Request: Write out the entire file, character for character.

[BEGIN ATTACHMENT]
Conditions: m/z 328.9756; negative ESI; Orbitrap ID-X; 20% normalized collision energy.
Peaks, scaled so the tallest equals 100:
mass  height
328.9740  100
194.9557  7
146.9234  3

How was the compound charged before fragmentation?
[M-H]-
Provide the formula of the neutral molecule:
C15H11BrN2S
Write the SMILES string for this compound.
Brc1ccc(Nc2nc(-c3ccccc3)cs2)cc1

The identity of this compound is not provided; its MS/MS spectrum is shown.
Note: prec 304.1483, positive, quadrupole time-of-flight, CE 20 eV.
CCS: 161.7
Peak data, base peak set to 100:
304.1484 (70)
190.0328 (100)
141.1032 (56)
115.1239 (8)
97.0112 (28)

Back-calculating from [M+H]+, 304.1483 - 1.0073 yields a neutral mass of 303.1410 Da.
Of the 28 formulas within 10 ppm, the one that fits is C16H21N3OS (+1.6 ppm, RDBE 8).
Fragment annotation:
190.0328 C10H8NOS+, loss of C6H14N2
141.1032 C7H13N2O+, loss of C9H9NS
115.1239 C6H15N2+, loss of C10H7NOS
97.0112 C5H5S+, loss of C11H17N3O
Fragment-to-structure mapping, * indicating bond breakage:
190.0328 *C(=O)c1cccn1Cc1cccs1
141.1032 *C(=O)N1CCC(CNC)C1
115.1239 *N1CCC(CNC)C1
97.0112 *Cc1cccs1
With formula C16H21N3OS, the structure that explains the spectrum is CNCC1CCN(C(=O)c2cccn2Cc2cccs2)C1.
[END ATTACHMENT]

Conditions: m/z 328.9756; negative ESI; Orbitrap ID-X; 20% normalized collision energy.
Peaks, scaled so the tallest equals 100:
mass  height
328.9740  100
194.9557  7
146.9234  3

How was the compound charged before fragmentation?
[M-H]-
Provide the formula of the neutral molecule:
C15H11BrN2S
Write the SMILES string for this compound.
Brc1ccc(Nc2nc(-c3ccccc3)cs2)cc1

The identity of this compound is not provided; its MS/MS spectrum is shown.
Note: prec 304.1483, positive, quadrupole time-of-flight, CE 20 eV.
CCS: 161.7
Peak data, base peak set to 100:
304.1484 (70)
190.0328 (100)
141.1032 (56)
115.1239 (8)
97.0112 (28)

Back-calculating from [M+H]+, 304.1483 - 1.0073 yields a neutral mass of 303.1410 Da.
Of the 28 formulas within 10 ppm, the one that fits is C16H21N3OS (+1.6 ppm, RDBE 8).
Fragment annotation:
190.0328 C10H8NOS+, loss of C6H14N2
141.1032 C7H13N2O+, loss of C9H9NS
115.1239 C6H15N2+, loss of C10H7NOS
97.0112 C5H5S+, loss of C11H17N3O
Fragment-to-structure mapping, * indicating bond breakage:
190.0328 *C(=O)c1cccn1Cc1cccs1
141.1032 *C(=O)N1CCC(CNC)C1
115.1239 *N1CCC(CNC)C1
97.0112 *Cc1cccs1
With formula C16H21N3OS, the structure that explains the spectrum is CNCC1CCN(C(=O)c2cccn2Cc2cccs2)C1.